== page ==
Underwing Moth, common name for a diverse group of large moths with distinctive wing patterns. There are more than 200 species of underwings, the majority occurring in eastern North America.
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The forewings (wings nearest the head) of underwing moths appear in various shades of gray and brown, but the hindwings are boldly patterned in orange, yellow, red, or white. Underwing moths are named for the colorful patterns on their hindwings, which are covered by the forewings when the moth is at rest. As a result, the underwing moth's distinctive colors are only displayed during flight.
Before an underwing becomes an adult and develops wings, it spends part of its life cycle as a hairy, worm-like larva called a caterpillar. The caterpillar feeds at night, rests during the day, and is typically well camouflaged against the twigs or bark on which it rests. When its growth is complete, the caterpillar hides in tree bark crevices or in leaf litter at the base of the tree and begins its transformation. After about one month, it emerges as an adult moth.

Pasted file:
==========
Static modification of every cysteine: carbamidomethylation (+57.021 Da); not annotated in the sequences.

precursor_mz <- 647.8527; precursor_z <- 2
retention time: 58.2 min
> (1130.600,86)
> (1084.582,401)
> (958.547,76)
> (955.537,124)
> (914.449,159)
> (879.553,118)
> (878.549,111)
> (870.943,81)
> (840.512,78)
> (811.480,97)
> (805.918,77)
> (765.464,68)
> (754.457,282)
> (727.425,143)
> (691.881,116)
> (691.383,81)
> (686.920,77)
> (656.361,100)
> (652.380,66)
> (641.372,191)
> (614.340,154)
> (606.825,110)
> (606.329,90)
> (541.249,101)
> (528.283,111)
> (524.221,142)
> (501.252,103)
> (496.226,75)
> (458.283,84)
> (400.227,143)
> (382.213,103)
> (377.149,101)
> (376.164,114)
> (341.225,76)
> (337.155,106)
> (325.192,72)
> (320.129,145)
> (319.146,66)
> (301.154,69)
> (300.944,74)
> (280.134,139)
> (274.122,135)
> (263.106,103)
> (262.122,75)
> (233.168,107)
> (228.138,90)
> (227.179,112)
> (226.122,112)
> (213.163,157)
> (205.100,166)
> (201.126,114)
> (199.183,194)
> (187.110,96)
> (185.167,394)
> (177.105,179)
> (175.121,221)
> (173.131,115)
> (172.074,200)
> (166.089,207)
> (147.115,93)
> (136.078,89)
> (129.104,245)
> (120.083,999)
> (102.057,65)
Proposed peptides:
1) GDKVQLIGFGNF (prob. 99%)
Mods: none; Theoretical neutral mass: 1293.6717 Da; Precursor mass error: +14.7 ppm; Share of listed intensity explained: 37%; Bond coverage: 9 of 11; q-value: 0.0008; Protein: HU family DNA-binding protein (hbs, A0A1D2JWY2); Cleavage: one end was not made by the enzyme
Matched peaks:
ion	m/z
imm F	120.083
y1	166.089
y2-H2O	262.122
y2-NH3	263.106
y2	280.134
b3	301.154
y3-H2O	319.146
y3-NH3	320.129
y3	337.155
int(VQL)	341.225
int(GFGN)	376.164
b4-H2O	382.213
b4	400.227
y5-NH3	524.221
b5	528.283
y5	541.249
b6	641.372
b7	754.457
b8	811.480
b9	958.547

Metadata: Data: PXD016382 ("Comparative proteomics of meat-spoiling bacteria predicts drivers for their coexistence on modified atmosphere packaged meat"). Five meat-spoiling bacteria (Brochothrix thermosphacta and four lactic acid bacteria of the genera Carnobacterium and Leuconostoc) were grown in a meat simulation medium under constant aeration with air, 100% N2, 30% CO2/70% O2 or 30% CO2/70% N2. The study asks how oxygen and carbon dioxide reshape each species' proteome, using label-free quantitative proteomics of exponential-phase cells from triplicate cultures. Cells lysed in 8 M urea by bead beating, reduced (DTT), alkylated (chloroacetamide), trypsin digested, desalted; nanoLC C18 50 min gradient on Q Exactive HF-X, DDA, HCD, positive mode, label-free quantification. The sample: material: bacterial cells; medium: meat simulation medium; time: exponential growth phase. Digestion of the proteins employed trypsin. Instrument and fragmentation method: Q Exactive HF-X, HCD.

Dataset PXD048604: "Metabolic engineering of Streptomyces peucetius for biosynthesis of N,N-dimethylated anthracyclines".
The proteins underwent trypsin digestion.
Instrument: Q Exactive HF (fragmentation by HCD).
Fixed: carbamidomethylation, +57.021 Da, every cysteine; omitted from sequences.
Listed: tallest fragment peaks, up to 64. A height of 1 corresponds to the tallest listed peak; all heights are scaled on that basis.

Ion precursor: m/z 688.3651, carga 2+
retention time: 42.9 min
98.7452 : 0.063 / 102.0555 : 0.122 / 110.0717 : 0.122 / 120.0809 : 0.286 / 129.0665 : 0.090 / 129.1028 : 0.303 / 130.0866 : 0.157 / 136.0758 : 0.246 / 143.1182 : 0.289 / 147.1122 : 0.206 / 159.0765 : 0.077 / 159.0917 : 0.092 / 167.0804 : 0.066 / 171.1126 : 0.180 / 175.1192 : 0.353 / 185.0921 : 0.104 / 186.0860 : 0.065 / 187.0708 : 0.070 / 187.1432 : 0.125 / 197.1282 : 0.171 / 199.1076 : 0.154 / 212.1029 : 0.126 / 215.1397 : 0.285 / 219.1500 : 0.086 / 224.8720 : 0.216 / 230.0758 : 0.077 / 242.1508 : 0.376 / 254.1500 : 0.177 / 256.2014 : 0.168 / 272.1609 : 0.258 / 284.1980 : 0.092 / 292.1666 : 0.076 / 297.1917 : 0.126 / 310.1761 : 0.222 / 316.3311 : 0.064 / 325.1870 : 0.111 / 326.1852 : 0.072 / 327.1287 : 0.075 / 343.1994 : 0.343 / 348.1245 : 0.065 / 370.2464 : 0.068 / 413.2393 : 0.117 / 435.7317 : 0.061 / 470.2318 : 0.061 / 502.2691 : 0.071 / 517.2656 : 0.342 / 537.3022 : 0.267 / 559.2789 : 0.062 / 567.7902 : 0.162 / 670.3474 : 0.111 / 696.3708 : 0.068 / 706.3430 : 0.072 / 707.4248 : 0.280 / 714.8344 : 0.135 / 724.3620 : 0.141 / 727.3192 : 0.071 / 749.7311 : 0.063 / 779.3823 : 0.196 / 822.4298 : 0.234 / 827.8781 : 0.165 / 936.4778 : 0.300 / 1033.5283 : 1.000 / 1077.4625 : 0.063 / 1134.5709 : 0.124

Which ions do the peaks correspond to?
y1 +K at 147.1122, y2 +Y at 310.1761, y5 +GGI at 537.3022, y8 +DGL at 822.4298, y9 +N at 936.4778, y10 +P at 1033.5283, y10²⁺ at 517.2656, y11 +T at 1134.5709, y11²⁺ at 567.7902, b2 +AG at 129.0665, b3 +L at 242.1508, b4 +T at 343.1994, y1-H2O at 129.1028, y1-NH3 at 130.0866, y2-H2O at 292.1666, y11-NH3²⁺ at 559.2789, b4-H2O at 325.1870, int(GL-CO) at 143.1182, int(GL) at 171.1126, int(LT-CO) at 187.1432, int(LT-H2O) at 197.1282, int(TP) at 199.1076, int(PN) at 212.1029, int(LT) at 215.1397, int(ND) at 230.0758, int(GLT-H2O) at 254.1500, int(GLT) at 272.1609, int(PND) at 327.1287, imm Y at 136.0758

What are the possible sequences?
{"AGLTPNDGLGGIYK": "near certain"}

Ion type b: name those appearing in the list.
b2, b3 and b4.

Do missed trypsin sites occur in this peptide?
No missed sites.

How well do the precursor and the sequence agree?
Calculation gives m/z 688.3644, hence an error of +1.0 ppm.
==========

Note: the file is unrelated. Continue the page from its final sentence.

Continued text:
Most underwing moths are active at night, and spend the day resting upside down with their wings open against the bark of trees or stumps. The exposed forewings of underwings provide marvelous camouflage, blending into the background on which the moth rests. Experiments have shown that underwings will select tree barks that increase their degree of camouflage. For example, the white underwing often rests on the bark of white birch trees while the blackish wayward nymph typically rests on dark tree trunks or blackened stumps.
When a bird or other potential predator disturbs a camouflaged underwing moth, the sudden, brilliant flash of color when the moth takes off may momentarily startle or confuse the predator, allowing the moth an extra moment to escape. The bright hindwing colors may also deflect an attack away from the moth's body, resulting in wing damage but not death.
During the summer, the female underwing deposits her eggs one at a time, or in small clusters, into tree bark crevices. Underwings commonly deposit their eggs on willows, poplars, walnuts, hickories, apple, and cherry trees. The hardy eggs are able to withstand extremely cold and dry weather and do not hatch until the following spring. As the leaf buds of the underwing's host plants start to open, the eggs hatch into caterpillars, which then feed on the growing leaves.
Scientific classification: Underwing moths are members of the moth family, Noctuidae, in the order Lepidoptera. The white underwing is classified as Catocala relicta, and the wayward nymph as Catocala antinympha.